"Personally, in hindsight, there’s one decision we should have gone another way on: we should have released the workaround sooner." Naturally I agree and hope this happens in the future.
    The damage is done. The key at this point is to fix the problem and prevent this from happening again. That is the light I’m taking in my following questions.

    "Is it true that Adobe had a fix for months and sat on it?" Your time line says essentially 8 weeks ago from this week (so about 2 months). Bare in mind the hotfix still isn’t out yet so the clock is still running. So 8 weeks ago, was that the official post/request for the hotfix or the initial contact?

    "The customer was not satisfied with just a workaround for several reasons including concern that we were not actually fixing the correct problem. (This concern ended up being true.)" Sounds like confusion on the Adobe end of this. That naturally makes me even more concerned about the internal process at Adobe. Yes, there should be a procedure, but once a security vulnerability of this level has been detected, the black hats typically already know. Perhaps I’m missing something, but I simply can’t think of any reason why it should have taken this long given the nature of the vulnerability.

    "Additionally, our security people were also not entirely convinced that the workaround was entirely the right solution." Why? It really is a simple solution. What other options did they really have?

    On the flip side of this, did management not understand the nature of the problem? What was their reaction to this initially? It’s on them to understand the gravity of this and to act. I suspect from this post that some of this is being dump on the security team when management really has to take full responsibility.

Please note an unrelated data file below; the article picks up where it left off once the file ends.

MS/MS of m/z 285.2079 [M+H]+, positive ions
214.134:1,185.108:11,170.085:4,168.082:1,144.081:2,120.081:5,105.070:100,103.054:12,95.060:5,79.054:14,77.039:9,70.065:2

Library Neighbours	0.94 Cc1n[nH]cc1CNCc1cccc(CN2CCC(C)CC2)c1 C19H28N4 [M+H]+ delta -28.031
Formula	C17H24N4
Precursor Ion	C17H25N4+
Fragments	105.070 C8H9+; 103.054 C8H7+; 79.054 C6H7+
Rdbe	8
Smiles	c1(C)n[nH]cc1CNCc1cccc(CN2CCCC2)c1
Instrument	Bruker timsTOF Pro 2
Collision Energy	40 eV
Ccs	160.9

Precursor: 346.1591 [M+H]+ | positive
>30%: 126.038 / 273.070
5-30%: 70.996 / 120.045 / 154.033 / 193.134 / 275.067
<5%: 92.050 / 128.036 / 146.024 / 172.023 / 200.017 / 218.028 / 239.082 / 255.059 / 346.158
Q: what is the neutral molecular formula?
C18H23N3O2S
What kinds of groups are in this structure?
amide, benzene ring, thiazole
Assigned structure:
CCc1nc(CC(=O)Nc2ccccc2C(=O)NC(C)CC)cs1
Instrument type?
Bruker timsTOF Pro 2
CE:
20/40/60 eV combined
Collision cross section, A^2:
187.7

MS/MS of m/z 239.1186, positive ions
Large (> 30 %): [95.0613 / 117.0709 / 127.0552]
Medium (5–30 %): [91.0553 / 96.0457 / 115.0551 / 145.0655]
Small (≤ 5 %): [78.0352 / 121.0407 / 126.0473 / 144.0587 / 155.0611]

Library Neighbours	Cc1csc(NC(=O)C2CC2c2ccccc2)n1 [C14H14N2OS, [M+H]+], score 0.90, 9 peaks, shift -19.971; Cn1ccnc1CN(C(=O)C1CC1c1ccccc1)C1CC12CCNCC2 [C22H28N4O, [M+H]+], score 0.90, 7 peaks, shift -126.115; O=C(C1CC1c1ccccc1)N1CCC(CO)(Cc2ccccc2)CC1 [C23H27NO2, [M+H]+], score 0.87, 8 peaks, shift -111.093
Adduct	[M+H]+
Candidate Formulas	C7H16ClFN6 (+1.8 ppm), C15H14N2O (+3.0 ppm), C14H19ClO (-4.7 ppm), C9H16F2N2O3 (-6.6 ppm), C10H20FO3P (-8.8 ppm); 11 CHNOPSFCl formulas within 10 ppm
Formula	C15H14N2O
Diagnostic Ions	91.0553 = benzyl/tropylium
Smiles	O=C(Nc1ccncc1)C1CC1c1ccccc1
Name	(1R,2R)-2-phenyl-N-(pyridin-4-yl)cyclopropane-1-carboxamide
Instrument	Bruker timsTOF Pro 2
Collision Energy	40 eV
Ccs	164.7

The other part of this is why the vulnerability was allowed to live on in the CF 8.0.1 trials / downloads from Adobe. Some people had fairly new instances being created in the meantime that didn’t need to have this bug open. Basically, you could have limited the fire by doing that.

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  4. I hope for one thing this doesn’t hurt Adobe’s attitude towards Open Source projects. I for one am very hopeful that Adobe continues to integrate high-quality OSS like FCK (in ColdFusion) and Subversion (in Dreamweaver) into their products. I’ve been using both with ColdFusion for almost six years now, and I’m very happy to see this sort of action on Adobe’s part. Too often OSS project teams are difficult for corporate product teams to deal with, either through personality conflicts or the slow communications that come from dealing with largely volunteer efforts.

    I’m not very familar with the FCK developers, but I hope Adobe’s interaction was a positive one over this matter.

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  5. I actually submitted a security report to PSIRT on Feb 3 for this issue and was told February 20 (after requesting a status report) "the development team is closing in on a fix, and we should have a tentative patch schedule to pass along to you soon".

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  6. In the end I think Adobe did a great job and what most companies do and would do. Its a tough to know how much information disclosure will help or could fuel more exploits. I actually hope Adobe bundles more open source and RIA Forge projects with releases. It seems like their are great solutions out there for many things that could be bundled. Not that we need true CF tags to interface with these but some better integration. Standard extensions type folders and even a standard mechanism by which someone could check for updates to the bundle code. It could just be some xml with an extension ID, name, code repository url, author, license, version, etc.